In the last couple of weeks I’ve received notification of two important updates regarding Amazon Web Services. I thought I’d share them here, as they are both relevant to use of SharePoint 2010 on EC2 and I’ve seen no mention of them elsewhere. If you’re interested in this broader topic, I’ve covered it in detail here:
My commentary here assumes some familiarity with these earlier posts. This is new functionality that enables new design options. These options should make SharePoint 2010 on EC2 more appealing for a few specific uses.
Continue reading “Amazon VPC and VM Import Updates”
Drum roll please! At long last, I bring you the results of a great deal of testing. Here’s the background:
I’ve said my preamble in those posts, so I’ll cut to the chase here.
Continue reading “SharePoint 2010 Development Environment Performance Test Results”
As I indicated in my last post, I’ve been plundering the depths of SharePoint development productivity in recent months. Understanding the context established in that post is pretty essential to understanding what follows here. In a nutshell, I’m trying to improve system performance for current users of our SharePoint development environment. This is not as simple as examining the Windows Experience Index on a number of laptop models. I needed to consult with our users to identify which tasks are slow for them and devise tests that would allow me to measure system performance on different physical and virtual systems. In this post I will describe the systems, the tests and the testing process before reviewing the results.
The 21 tests that we settled on were the result of discussions with a number of the core developers, consultants and architects at Content and Code, plus a few tests that I threw in to confirm/disconfirm some of my suppositions, such as the impact of the User Profile Service Connection on first page load time. All 21 tests were run three times for each permutation of hardware candidate and virtualisation technology. We also tested on Amazon EC2. I will discuss the testing process in more detail in a moment.
Continue reading “SharePoint 2010 Development Environment Performance Tests”
In the near future, I’ll be discussing the results of the SharePoint Development productivity testing that I’ve been working on for some time. A key part of the background to that story is a choice to virtualise SharePoint, and within that, a choice of virtualisation technology. In this post I’ll be reviewing the problem in advance of a more detailed discussion of the productivity gains and losses with some of these technologies/approaches.
For clarity, I will quickly state the problem as I see it. SharePoint 2010 system requirements and practitioner mobility requirements are inherently at odds. What guidance exists for this unique problem space tends to regurgitate preferences/allegiances rather than comparing technologies and ratifying assumptions with real-world tests. At best, you get system performance indices for a single laptop model, but these results may vary when any hardware component is changed.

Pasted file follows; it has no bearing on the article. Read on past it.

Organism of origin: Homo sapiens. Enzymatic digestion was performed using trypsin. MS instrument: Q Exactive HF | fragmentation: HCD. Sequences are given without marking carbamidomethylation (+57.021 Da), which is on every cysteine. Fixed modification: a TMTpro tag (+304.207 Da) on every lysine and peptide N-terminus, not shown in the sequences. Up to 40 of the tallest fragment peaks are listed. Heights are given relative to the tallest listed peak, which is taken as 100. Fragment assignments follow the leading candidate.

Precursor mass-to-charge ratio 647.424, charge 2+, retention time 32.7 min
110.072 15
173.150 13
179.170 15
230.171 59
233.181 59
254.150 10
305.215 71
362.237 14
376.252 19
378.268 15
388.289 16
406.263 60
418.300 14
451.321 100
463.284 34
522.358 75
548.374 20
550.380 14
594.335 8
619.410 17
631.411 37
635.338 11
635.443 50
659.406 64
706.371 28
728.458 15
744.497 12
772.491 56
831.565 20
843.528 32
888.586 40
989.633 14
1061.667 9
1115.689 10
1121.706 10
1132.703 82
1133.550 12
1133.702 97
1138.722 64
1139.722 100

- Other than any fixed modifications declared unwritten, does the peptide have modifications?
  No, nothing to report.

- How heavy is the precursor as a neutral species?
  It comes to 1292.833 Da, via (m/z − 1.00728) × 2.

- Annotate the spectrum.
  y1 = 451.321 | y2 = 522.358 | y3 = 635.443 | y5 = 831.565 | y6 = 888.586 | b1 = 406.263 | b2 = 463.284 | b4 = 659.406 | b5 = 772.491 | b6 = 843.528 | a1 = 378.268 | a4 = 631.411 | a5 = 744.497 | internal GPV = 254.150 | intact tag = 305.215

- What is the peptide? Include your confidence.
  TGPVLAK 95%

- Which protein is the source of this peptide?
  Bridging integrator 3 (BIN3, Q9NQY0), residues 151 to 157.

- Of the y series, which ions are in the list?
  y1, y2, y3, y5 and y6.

Continue reading “SharePoint Development Productivity and Virtualisation Technologies”
In the first part of this series on SharePoint 2010 infrastructure considerations for Amazon EC2, I introduced the AWS platform and took a closer look at storage, snapshots and provisioning. In the second post I moved on to networking and cloning. In this third post I will discuss administration, delegation and licensing.
Continue reading “SharePoint 2010 Infrastructure for Amazon EC2 Part III: Administration, Delegation and Licensing”
In my previous post I introduced some of the peculiarities of designing SharePoint 2010 environments for Amazon’s EC2, specifically focused on the AWS platform, storage, snapshots and provisioning. In this post I continue this exploration, moving on to cloning and networking considerations.
Continue reading “SharePoint 2010 Infrastructure for Amazon EC2 Part II: Cloning and Networking”
The Amazon Web Services (AWS) have been around for a while now but there’s been surprisingly little use or abuse in the SharePoint community, from what I’ve seen. A notable exception to this is Andrew Woodward’s novel and interesting approach to Exchange BPOS migration via Amazon EC2. But that doesn’t talk much about SharePoint on Amazon, so in these posts I’ll give an introduction to the design constraints that pertain to SharePoint 2010 development environments on EC2. Even if the Amazon Web Services aren’t appealing, a lot of the issues discussed here will apply to consumption of other Pay-As-You-Go infrastructure services, presumably including the forthcoming Windows Azure VM role AKA Hyper-V Cloud. In this first post I focus on the platform, storage, snapshots and provisioning.
Continue reading “SharePoint 2010 Infrastructure for Amazon EC2 Part I: Storage and Provisioning”